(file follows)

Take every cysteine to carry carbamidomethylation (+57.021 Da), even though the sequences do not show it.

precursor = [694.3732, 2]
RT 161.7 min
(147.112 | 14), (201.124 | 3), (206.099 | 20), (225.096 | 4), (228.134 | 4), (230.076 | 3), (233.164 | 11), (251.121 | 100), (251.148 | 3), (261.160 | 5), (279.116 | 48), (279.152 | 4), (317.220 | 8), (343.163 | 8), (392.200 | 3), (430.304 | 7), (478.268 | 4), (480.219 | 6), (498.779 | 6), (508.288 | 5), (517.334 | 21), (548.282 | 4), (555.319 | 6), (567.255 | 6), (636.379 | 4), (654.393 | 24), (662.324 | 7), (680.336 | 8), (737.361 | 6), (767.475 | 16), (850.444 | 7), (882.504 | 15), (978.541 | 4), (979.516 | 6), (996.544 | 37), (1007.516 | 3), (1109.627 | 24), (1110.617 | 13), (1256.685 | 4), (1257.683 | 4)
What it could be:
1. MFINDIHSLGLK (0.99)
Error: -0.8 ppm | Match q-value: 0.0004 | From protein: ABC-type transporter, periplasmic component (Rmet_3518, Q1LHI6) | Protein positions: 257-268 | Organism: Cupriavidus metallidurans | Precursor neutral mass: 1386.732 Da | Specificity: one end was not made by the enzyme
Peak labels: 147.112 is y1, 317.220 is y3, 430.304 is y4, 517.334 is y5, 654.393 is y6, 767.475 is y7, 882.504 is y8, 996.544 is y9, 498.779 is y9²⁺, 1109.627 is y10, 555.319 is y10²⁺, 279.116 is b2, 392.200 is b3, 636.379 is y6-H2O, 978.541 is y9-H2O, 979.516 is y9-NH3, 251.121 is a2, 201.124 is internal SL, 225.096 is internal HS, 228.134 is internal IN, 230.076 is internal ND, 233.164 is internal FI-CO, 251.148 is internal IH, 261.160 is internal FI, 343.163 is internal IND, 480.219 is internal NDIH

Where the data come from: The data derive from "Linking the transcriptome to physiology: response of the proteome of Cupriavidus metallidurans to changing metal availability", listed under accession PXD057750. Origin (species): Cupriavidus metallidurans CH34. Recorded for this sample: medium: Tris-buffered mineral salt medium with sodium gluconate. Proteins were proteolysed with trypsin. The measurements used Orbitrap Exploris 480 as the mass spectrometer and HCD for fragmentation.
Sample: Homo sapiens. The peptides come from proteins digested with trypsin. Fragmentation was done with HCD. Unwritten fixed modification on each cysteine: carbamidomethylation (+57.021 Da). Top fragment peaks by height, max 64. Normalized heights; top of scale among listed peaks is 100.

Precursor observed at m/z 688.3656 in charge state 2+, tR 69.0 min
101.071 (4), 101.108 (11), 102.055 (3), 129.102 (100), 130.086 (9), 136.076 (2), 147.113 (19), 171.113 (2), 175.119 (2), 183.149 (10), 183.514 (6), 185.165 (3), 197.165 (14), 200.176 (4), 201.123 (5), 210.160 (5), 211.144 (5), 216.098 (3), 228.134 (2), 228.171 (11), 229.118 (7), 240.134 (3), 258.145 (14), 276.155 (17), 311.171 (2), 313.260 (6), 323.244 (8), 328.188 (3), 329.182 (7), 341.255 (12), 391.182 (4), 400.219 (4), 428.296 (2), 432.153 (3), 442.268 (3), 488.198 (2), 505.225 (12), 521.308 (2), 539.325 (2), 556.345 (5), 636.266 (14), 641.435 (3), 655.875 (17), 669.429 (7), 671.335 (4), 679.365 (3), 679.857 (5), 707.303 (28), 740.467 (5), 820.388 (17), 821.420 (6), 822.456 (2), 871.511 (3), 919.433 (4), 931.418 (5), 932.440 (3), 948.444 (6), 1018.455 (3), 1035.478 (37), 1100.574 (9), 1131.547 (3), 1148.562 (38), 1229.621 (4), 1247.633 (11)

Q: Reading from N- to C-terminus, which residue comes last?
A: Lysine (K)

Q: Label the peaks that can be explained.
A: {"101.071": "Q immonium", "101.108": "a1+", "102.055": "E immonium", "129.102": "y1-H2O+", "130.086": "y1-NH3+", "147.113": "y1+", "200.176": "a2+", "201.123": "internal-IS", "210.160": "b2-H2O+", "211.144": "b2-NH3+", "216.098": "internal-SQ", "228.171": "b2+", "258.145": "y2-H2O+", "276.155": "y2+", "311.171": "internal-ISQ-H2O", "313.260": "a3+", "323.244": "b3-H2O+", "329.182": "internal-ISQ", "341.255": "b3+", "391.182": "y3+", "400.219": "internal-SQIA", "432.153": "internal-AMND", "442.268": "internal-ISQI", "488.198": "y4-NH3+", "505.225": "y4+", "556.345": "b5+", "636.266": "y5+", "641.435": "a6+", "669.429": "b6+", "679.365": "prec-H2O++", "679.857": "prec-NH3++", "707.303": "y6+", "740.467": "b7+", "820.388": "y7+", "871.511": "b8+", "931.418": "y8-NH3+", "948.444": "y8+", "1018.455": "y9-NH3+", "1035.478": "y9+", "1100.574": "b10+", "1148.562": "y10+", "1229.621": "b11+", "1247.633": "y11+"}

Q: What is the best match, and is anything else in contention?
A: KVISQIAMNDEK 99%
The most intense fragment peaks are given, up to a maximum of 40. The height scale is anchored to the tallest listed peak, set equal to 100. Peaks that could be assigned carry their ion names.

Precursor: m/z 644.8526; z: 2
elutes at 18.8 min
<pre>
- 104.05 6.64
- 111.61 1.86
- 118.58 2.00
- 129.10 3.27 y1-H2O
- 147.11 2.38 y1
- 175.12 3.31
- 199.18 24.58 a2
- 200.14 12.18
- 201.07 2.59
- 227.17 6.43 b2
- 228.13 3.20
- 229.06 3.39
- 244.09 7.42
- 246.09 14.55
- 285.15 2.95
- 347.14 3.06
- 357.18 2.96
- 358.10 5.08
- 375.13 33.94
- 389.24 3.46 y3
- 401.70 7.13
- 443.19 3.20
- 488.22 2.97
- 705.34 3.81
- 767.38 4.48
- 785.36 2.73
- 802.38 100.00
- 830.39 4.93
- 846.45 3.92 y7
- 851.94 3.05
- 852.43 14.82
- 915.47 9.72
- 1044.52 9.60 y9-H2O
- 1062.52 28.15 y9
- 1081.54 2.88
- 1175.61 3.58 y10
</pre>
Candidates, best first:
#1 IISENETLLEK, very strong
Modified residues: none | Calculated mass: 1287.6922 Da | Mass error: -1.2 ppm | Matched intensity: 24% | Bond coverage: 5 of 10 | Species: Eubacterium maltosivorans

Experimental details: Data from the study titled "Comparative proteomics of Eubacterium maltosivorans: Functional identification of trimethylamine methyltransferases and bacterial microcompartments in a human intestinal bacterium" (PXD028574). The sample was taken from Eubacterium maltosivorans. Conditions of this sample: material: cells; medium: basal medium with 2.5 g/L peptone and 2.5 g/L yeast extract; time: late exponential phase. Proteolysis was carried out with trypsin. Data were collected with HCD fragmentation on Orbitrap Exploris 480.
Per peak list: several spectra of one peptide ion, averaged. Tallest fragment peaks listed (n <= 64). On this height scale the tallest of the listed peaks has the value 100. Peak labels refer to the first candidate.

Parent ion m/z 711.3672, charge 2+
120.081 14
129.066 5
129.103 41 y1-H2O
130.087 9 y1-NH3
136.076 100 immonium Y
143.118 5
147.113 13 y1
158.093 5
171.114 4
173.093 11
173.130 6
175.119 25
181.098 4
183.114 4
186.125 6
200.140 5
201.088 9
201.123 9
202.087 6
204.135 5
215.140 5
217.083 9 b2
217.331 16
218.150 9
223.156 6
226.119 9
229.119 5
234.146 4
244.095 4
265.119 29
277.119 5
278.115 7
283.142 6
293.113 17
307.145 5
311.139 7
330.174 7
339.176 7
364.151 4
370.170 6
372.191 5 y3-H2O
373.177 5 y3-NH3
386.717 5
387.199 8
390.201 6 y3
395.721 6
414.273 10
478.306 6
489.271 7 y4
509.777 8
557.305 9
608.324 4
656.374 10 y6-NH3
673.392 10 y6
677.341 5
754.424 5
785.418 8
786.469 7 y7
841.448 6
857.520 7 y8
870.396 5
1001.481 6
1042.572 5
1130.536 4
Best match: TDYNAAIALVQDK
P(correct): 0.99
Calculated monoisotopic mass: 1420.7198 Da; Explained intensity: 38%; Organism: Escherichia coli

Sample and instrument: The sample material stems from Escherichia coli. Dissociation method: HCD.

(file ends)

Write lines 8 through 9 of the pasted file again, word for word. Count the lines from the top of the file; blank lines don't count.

Peak labels: 147.112 is y1, 317.220 is y3, 430.304 is y4, 517.334 is y5, 654.393 is y6, 767.475 is y7, 882.504 is y8, 996.544 is y9, 498.779 is y9²⁺, 1109.627 is y10, 555.319 is y10²⁺, 279.116 is b2, 392.200 is b3, 636.379 is y6-H2O, 978.541 is y9-H2O, 979.516 is y9-NH3, 251.121 is a2, 201.124 is internal SL, 225.096 is internal HS, 228.134 is internal IN, 230.076 is internal ND, 233.164 is internal FI-CO, 251.148 is internal IH, 261.160 is internal FI, 343.163 is internal IND, 480.219 is internal NDIH

Where the data come from: The data derive from "Linking the transcriptome to physiology: response of the proteome of Cupriavidus metallidurans to changing metal availability", listed under accession PXD057750. Origin (species): Cupriavidus metallidurans CH34. Recorded for this sample: medium: Tris-buffered mineral salt medium with sodium gluconate. Proteins were proteolysed with trypsin. The measurements used Orbitrap Exploris 480 as the mass spectrometer and HCD for fragmentation.